I always photograph using JPG + RAW. The JPG I use only for quick viewing and editing.
    Also I find when I use my Sony A300 in live view mode, the system uses many more WB sensors than it does in the optical view mode so I get very good results with AWB. When I need to make finer adjustments I can see the K degrees changes very quickly while viewing the flip up LCD screen. Another advantage with the live view mode is it reduces back aches from having not to bend down so often to look through the eyepiece. I find it easier to lin up the verticals too. When the camera is on the PAP, I can tilt the LCD down and use the it to line up the shot. Then I use a Cactus RF shutter release to take the picture. This works very well for up to about 12-14 feet.

  4. Hey Larry, I click on your link in your post to turn off autofocus and it takes me to a login page. Just checking to make sure the link is right, thanks for this great post!

  5. Regarding hyper-focal focus, I've read all I could find and now I think I have a good understanding of it ... I've also calculated the hyper-focal focus for my lens which is a Tokina 12-24 F4, and what I've found is that when I'm in 12mm equivalent to 18mm on my D90, I should set the focus at 2.89 ... but I'm not sure how to find where 2.89 is ... if you search for a Tokina 12-24 image you will see that the focus is 2 and then infinite ... so where is 2.89? 🙂

  6. @Al- When your lens has a distance scale on it you don't need to calculate the hyperfocal distance, you just use the scale. Set it from 2' to infinity and you are set. The reason your calculation is off may be you should be using 12 as the focal length instead of 18... I don't think the sensor size has an effect on the hyperfocal length.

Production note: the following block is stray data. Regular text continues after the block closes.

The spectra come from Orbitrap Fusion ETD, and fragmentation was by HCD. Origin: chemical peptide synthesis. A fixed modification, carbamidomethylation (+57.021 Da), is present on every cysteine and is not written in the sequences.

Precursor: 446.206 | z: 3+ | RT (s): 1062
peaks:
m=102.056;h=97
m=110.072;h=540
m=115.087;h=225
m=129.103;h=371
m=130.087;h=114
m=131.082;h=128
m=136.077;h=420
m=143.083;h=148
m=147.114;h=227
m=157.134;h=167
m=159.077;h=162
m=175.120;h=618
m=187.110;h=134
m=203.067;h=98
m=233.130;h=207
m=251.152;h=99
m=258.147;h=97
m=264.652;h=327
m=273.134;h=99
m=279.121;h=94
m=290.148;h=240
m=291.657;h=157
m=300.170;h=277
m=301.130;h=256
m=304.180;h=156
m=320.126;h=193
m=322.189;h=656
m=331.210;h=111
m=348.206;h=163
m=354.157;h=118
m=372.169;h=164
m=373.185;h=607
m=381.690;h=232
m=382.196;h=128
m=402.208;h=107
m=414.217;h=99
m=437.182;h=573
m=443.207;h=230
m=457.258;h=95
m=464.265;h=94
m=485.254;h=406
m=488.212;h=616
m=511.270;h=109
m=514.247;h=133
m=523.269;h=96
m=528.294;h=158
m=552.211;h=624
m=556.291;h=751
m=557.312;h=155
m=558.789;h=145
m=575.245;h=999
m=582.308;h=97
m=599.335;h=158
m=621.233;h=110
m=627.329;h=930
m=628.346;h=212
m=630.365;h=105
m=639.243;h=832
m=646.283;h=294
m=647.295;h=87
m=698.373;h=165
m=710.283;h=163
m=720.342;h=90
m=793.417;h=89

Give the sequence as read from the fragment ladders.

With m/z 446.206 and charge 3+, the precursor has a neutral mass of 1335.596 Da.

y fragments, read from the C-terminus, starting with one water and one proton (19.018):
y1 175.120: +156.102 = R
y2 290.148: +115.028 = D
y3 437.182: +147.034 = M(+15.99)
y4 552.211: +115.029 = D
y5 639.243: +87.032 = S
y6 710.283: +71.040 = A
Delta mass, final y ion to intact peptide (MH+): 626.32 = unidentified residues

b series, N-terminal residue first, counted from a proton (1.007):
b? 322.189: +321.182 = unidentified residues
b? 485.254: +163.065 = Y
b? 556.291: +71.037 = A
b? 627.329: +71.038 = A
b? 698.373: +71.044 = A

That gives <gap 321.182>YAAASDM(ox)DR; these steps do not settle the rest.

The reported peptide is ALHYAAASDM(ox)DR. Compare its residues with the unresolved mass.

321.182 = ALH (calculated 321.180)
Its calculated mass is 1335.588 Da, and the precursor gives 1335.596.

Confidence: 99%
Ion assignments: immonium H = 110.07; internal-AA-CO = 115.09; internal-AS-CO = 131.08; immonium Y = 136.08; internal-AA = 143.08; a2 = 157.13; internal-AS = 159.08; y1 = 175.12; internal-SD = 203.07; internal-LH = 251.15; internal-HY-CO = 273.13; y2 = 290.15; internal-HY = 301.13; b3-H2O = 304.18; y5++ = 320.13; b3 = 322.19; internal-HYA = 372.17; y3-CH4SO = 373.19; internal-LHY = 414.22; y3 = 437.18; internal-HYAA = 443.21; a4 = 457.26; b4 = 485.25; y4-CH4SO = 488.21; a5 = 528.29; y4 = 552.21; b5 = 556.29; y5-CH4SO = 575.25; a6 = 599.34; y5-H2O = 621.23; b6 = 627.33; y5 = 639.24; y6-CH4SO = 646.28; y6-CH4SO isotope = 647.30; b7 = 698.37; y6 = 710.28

7. @Larry - I set the lens to 12mm but because D90 is not a full frame camera I end up with 18mm so I've put in the calculator the 18mm ... should I put 12mm in the calculator and find out what's the HFF for 12mm?

    Thanks for ur reply

  8. Al, for this purpose, you want to use the real, not the effective, focal length. Anyway, when you are talking about focal lengths this short, the depth of field is so great, even at wider apertures, that you don't have to be very precise with setting the hyperfocal distance, at least for non-critical work, that is not at close range, such as pfre. If you do want to be very precise with hyperfocal distance, you do need to calculate it for many zoom lenses, which really cannot provide full depth-of-field scales for all focal lengths and apertures. And, hyperfocal distance for any given aperture and focal length will depend on the viewing conditions, i.e. degree of enlargement and viewing distance. Most depth of field scales use a reference of an 8 x 10 print I believe. Read up on circles of confusion.

    By the way, there is only one plane of truly sharp focus. For pfre we do not have areas of a scene that are closer than about 3-4 feet, and those things do not often have to be in ultrasharp focus. So, even if, technically, the hyperfocal distance is, say, 2 feet, you still want to set the focus point further away for maximum sharpness.